Tutoring firm credited with transforming public classrooms into oases of learning Experiment targets underachievers from needy homes

August 23, 1993|By Gary Gately | Gary Gately,Staff Writer

His mother, his teachers and the principal couldn't get over it: Little Larry Mayo sat in a classroom for 24 mornings this summer without so much as clenching a fist.

He had firmly established his reputation as a hot-tempered 7-year-old whose fights landed him in the principal's office at Thomas G. Hayes Elementary School no less than once a week in the spring.

But this summer, in another classroom at Thomas Hayes in East Baltimore, a machine that talked to him riveted Larry's attention. And a teacher rewarded correct answers about short and long vowels with regular doses of praise -- and tokens good for Nerf hoops, plastic car phones and all sorts of other goodies.

The classroom where Larry studied this summer, the place where he learned to love reading and learning, has been transformed by Sylvan Learning Centers, the nation's largest tutoring firm.

As part of a yearlong Baltimore City experiment to help 800 poor children who have fallen as much as three grades behind in reading and math, Sylvan brought its private tutoring methods to public school classrooms for the first time last spring.

Parents pay nothing for the tutoring, which normally costs around $30 an hour. At six Baltimore elementary schools, Sylvan relied on mostly federal and some state money funneled through the city school system to re-create a classroom in the image of the 500 private tutoring centers the company runs in the United States and Canada.

Walls got fresh paint, scuffed linoleum floors got new carpet -- all in Sylvan's standard soft beiges or baby blues, colors chosen for their reputed calming effect.

The blackboards came down, and each child got a little slate.

Horseshoe-shaped tables where each teacher works with just a few students replaced rows of battered desks.

Computers, games, machines that show pictures, talk to students and record them talking back supplement one-on-one exercises with teachers and more traditional texts and storybooks.

Instead of a single line in a grade book, each child gets an inch-thick "prescription plan," updated with an evaluation at the end of each hour of instruction.

School, says Larry Mayo, was never like this.

On a muggy summer morning when everybody's thankful for the new air-conditioner humming in a window of the Sylvan classroom, he takes a break from repeating what he hears into a machine that records him as he reads from a card: "B-R goes 'brrr' like brag."

"This is so much more fun than regular school," says Larry, a slight boy who wears black high tops, a T-shirt and shorts and will start third grade in two weeks. "Everybody in here's working, not like regular school. Nobody's running around, jumping on desks and fighting. And you get to buy stuff."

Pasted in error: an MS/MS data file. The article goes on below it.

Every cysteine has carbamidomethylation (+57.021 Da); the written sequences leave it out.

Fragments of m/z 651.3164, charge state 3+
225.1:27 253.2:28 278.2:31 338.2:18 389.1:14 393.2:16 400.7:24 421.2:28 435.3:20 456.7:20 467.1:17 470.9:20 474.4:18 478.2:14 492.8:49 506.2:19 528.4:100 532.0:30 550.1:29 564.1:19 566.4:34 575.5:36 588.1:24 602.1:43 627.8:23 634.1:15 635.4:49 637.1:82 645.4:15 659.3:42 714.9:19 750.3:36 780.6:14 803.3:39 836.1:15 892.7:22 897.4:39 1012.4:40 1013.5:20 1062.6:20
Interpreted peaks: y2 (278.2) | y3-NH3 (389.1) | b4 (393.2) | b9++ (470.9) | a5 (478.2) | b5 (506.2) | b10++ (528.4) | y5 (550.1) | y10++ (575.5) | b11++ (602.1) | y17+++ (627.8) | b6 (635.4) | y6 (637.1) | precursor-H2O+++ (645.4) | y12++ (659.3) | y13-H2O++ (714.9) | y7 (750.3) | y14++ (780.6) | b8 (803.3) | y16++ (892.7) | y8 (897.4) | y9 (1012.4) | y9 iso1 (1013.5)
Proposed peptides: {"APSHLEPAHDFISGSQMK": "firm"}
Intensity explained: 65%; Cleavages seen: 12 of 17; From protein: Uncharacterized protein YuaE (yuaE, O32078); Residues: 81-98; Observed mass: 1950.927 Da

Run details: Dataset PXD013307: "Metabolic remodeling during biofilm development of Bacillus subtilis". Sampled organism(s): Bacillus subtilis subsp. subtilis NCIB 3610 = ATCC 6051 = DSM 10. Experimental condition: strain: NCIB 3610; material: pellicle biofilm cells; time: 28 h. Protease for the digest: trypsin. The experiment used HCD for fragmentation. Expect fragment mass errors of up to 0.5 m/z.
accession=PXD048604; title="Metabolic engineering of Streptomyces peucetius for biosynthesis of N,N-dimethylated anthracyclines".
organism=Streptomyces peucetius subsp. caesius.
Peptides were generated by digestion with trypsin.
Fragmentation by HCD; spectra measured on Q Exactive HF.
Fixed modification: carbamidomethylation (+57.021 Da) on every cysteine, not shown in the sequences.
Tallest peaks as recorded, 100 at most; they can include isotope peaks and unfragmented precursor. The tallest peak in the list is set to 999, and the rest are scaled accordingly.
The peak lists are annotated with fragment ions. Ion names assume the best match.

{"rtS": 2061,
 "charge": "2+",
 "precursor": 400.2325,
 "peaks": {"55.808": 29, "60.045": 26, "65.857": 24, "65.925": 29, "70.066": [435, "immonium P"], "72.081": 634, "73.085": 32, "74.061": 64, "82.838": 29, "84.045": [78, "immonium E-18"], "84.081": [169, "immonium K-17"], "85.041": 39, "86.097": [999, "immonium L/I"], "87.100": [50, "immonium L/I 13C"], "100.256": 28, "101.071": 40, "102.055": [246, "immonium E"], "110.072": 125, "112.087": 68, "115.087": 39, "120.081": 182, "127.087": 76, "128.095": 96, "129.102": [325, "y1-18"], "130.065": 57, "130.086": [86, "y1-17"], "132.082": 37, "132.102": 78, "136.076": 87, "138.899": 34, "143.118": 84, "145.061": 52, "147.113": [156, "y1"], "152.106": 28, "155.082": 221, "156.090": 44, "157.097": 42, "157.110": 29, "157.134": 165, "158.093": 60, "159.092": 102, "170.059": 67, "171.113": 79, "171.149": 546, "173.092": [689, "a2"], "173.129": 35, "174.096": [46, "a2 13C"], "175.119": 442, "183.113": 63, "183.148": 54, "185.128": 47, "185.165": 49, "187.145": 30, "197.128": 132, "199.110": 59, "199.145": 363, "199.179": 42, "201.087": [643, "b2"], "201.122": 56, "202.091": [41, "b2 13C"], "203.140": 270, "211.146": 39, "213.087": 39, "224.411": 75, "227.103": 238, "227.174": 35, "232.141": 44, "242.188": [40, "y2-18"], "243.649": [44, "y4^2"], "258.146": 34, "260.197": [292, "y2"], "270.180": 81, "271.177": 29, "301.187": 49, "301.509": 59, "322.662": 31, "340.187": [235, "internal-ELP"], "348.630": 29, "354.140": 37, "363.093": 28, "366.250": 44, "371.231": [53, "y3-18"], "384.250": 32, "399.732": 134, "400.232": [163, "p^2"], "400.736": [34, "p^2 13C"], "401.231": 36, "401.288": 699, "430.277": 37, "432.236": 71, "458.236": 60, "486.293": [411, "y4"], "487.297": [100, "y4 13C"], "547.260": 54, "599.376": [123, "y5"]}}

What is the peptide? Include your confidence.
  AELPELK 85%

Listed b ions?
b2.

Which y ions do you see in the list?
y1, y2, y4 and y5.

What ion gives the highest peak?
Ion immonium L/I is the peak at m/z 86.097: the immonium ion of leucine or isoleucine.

Precisely what stuff bewilders Shantel Pearson for a time.

After figuring out the main idea in a story about porcupines, the 9-year-old with a head full of pink, purple and tangerine polka-dot barrettes collects yet another token and heads for the Sylvan Store.

Children get 10 minutes to shop there after working 50 minutes of an hourlong session.

As Shantel counts her take, a smile that rarely goes away lights up her face. She checks out spiral key chains, wallets, stop watches, jump ropes, plastic games with balls and water marbles inside and a whole lot more behind glass doors in a 6-foot-high, free-standing cabinet.

She settles on a multicolored, neon change purse that goes around her wrist, then writes a check for the amount to "Sylvan Learning Center" and enters the purchase in one of the Sylvan checkbooks each student gets -- and maintains religiously.

Like a job

"I feel like I'm on the job," Shantel says. "I used to think schoolwork was so hard, but it's not so hard."

She will stay in school, she says, and one day, she'll get a real job -- "I want to teach the little children," she says -- and make real money. Getting a job would make her something of an anomaly in her extended family.

Her mother and her aunt support the household using public assistance. It's a stretch.

In the Somerset Court public housing project across North Central Avenue from Thomas Hayes, Shantel lives with her mother, her grandmother, a sister, a brother, an aunt and four cousins.

Principal Peggy Jackson-Jobe sees so many households like this -- no jobs, one parent, eight, 10 people living under one roof. She knows what her students face daily in the projects.

On a summer's day, unemployed men, women, teen-agers and children sweat away the hours on the corners and on the stoops, seeking a respite from the searing heat of the brick projects. By night, drug dealers, some of whom now get around on motorized mini-bikes, take to the streets, and gunfire pierces the air sporadically.

A tiny fraction of the 469 students' parents finished high school, and few of them have steady work. Two-parent households prove the rare exception. All but about a dozen of the students get free or reduced-price lunches because their families can't afford them.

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